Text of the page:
by Brian Scott Lipton


Love. Money. Real Estate. These three subjects are constantly on the mind of almost every New Yorker, lending major relevance to Australian playwright Wendy Beckett’s comedy A Better Place, now being produced by The Directors Company at the Duke Theatre. But there’s a better play to be written about these topics than Beckett’s mostly muddled one-act.


The set-up is clever, and well rendered by scenic designer David Arsenault. On one half of the Duke stage (with the audience seated on both sides) is the small pre-war apartment occupied by gay couple Sal (a very good John Fitzgibbon), a graying philosophy professor, and Les (a campy Rob Maitner), a younger (but far from twinkie-like) waiter. They literally face, much to Les’ constant envy, the ultra-modern, spacious pad that is the home of 60-somethings John and Mary Roberts (Edward James Hyland and Judith Hawking) and their sexually-adventurous if infantilized 20-something daughter Carol (an excellent Jessica DiGiovanni).



Les, who turns out to be the quite the voyeur, sees the Roberts’ life as hunky-dory and idealizes them as the family he lost (as we discover in a spectacularly ill-conceived monologue). But appearances deceive: John is a perpetual gambler who won the money for the down payment on a bet and now needs to keep winning for reasons that ultimately become apparent (and which most of the audience has already figured out). Meanwhile, Mary, who is brought brilliantly to full-bodied life by Hawking, would happily trade in her castle in the air for early retirement from her job (I think as a waitress) and a condo in Florida. She wouldn’t mind a little more time with her hubby, either, which explains her (somewhat unbelievable) decision to flirt with younger men on the Internet (though she has no intention of meeting them).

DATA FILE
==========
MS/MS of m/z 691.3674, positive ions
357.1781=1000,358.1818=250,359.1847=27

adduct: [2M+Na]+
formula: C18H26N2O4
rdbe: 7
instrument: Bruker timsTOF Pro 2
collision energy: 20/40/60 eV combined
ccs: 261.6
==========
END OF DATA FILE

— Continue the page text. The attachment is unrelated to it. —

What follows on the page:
As one can tell, director Evan Bergman has a lot on his hands with this slightly overstuffed play, including a subplot about the briefcase John loses – and Les finds – which contains nearly $100,000. At times, he gets the cast to rise above the material (such as the various encounters between Carol and numerous real estate brokers, all played by the game Michael Satow). But sometimes the lines just fall flat despite their efforts, and the show drags. (It feels considerably longer than its 90 minutes.)


Worst of all, though the fault is mainly Beckett’s, is the portrayal of Sal and Les’ relationship. I don’t believe that these polar opposites would ever stay together more than a week, never mind what we’re meant to believe is a decade. Moreover, the actors don’t connect in any sort of romantic way. They not only seem like an odd couple all right, but I’ve seen Felix Ungers and Oscar Madisons on stage who gave off more homoerotic sparks.


For all its flaws, though, “A Better Place” does accomplish special. No matter where you live (and I’m writing this from my none-too-large studio), the place you really want to head to after seeing it is – home.



A Better Place. Through June 11 at The Duke on 42nd Street (220 West 42nd Street, between Seventh and Eighth Avenues). 



Photos: Jenny Anderson